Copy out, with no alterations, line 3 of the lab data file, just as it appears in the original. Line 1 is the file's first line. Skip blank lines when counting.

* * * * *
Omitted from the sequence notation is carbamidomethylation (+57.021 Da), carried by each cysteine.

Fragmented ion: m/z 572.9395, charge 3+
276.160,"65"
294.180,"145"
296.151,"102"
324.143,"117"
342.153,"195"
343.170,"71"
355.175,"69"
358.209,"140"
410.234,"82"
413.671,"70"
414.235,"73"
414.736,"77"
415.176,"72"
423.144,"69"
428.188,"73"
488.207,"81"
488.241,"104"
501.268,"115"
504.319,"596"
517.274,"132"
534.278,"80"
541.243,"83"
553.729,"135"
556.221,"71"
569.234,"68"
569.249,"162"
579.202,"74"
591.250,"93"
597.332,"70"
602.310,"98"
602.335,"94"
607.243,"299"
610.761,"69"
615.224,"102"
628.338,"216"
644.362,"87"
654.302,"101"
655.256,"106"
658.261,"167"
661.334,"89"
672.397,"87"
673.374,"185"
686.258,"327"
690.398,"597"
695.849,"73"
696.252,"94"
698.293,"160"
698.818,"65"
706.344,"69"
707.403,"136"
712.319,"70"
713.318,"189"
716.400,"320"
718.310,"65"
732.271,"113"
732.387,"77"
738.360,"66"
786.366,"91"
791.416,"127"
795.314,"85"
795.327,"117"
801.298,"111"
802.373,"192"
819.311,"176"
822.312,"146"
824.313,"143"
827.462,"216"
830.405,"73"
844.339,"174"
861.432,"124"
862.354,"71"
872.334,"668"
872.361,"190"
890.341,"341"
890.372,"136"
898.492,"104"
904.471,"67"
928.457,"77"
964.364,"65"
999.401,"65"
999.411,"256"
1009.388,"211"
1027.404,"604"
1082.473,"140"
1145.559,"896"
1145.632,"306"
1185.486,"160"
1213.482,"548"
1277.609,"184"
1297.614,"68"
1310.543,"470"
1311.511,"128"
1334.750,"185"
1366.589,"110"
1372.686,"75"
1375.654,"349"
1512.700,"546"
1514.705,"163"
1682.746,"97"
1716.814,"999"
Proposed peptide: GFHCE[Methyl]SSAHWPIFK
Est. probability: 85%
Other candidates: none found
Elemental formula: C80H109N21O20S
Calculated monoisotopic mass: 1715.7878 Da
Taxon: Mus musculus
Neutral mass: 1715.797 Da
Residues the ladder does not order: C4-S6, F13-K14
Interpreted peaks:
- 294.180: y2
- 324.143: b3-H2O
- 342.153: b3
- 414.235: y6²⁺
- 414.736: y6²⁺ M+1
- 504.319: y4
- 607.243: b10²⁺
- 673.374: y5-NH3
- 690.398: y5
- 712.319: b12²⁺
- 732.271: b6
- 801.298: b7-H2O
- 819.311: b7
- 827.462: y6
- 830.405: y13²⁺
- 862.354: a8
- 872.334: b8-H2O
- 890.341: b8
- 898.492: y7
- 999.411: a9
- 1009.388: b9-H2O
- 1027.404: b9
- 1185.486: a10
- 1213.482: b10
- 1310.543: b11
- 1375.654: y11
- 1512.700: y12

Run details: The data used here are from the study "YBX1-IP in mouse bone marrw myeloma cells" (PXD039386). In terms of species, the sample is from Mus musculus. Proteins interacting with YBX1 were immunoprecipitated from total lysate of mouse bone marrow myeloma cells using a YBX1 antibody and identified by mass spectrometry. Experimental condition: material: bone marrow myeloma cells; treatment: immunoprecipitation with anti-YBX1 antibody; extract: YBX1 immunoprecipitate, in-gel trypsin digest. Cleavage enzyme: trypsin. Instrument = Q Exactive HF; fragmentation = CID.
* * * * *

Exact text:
276.160,"65"